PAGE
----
24
Oct
09

Visit to Sagar Upavan in Mumbai

On the last day of my two-month stay in Mumbai, I decided to visit a park in Mumbai. Internet searches pointed to the Bombay Port Trust Garden, called Sagar Upavan in Colaba. I hired a taxi and invited my elderly mother and sister for a drive and a stroll among trees to which they promptly agreed.

At the gate, two young boys either busy on the mobile phone or playing game on a PC (I couldn’t judge since they were looking down under the ledge), tersely said “two rupees.”  There’s one thing about the service class in Mumbai – they assume with two words they have communicated all there is to say. I presumed that we had to pay two rupees per head as admission charges, paid for all of us, and he waved us in cursorily.  We had taken no more than ten paces when another person asked me for the admission tickets. I retraced my steps to the two boys still focusing on something under the table, and asked for the tickets. One of them looked up and gave me three tickets wordlessly. Welcome to Mumbai!

The park was full of tall trees that looked down on shady curving paths.

Winding lane

A winding lane in Sagar Upavan

Several elderly ladies energetically doing their rounds – one of them looking irritated when I stepped into her path and stood looking up admiringly at a palm tree. I found a bench overlooking the sea for my mother and sister and took off with my camera.

View of the Arabian Sea

The Arabian Sea

A glass house in the garden enclosed numerous cactus plants. A pity it was closed and I couldn’t enter it – although I managed to get a shot.

Cactus

Cacti in a glass house

During my stroll, I came across some furry friends. The mother stayed put as I patted her but the little one made off.

Cats

At home in the garden!

The mother stayed put as I patted her but the little one took off looking a little scared. I shuffled off quietly and was happy to see the little one return to his mother.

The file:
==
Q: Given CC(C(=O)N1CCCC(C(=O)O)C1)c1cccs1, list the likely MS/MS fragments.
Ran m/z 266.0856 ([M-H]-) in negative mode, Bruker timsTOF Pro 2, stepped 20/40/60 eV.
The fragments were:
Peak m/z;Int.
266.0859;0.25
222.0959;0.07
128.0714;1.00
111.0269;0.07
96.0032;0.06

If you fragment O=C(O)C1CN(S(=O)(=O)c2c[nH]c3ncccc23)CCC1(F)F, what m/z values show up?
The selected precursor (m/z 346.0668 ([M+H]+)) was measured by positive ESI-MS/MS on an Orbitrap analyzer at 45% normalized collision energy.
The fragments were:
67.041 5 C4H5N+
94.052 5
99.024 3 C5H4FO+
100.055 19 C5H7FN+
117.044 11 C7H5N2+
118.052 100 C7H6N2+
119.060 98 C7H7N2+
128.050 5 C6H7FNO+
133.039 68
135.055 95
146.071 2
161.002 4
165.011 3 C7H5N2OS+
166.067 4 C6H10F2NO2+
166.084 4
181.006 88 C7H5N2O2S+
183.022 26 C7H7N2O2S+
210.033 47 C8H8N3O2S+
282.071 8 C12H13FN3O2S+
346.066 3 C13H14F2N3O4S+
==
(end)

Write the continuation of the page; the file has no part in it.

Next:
Although the garden had a wide variety of flowering plants, not too many were in bloom. I was told that most of the plants and trees  in the garden put on flowers just before and during the rainy season (May to July). I managed to shoot some but could only recognize the Gulmohar (local name) that Wikipedia gives as Royal Poinciana or Flamboyant.

Gulmohar

Gulmohar

I’m counting on you to come up with the names of the other flowers shown below.

Flower-01 Flower-01A
Flower-02 Flower-02A

Top row – Flower 1; Bottom row – Flower 2 Guess the flowers, ladies and gentlemen

 

Turnera Turnera-A
Lily Lantana

Top row – Turnera Ulmifolia (according to the board in Hindi and English)

Bottom row – Lily (I guess, looking a little tired!) and Lantana (my favorite)

Here are some trees for you tree lovers (I know you are out there).

Banyan-1 Banyan-2

Banyan Tree

Tree-1 Tree-2

Tree-1                                                                           Tree-2

Tree 1 looks kind of like the “matsubokuri” tree that you see in Japan with hard black seeds (see photo). Tree 2 has a huge hard fruit as shown.

Finally, I give you what looks like an Aster (tell me if I’m wrong).

Aster

Aster?

Have a great day!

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5 Responses to “Visit to Sagar Upavan in Mumbai”


  1. October 25, 2009 at 6:58 am

    Beautiful! I love the tropical plants! Those towering palms are gorgeous! I love than Banyan trees too! Ah, I wish these things could grow here!

  2. October 29, 2009 at 2:51 am

    Hello Gururaj…
    Firstly thank you for your message to me on Blotanical.
    You have a lovely, interesting blog.

    I have been looking at your photos and can give you a couple of names from the botanical garden plants, since many of them grow here in Tenerife. The red-orange flower number 2 is Ixora Coccinea, which I have also grown in my garden.

    The white (tired) lily is the Spider Lily, Hymenocallis latifolia which also grows well in gardens here.

    The tree with the long sausage like appendages, often called a sausage tree, is Kigelia pinnata.

    I live very near to a Botanical garden which also has a wonderful example of the banyan tree (Ficus macrophylla.)

    regards,
    Canarybird

    • October 29, 2009 at 3:18 am

      Sharon, that’s wonderful. You are right on all three counts – the Ixora Coccinea is named after an Indian deity according to Wikipedia and is native to Asia. Its called the jungle geranium or jungle flame. The spider lily too is correct; I wish I had picked up some seeds of the same. The ones growing in India have a delightful perfume. You are on the money about Kigelia Pinnata also – photos on the web resemble the photo that I took. Thanks so much. Look forward to seeing photos of Spanish gardens.

  3. 5 pranit_n
    May 9, 2014 at 10:35 am

    flower 1 hibiscus flower 2 red ixora, n that is not aster that is sunbeam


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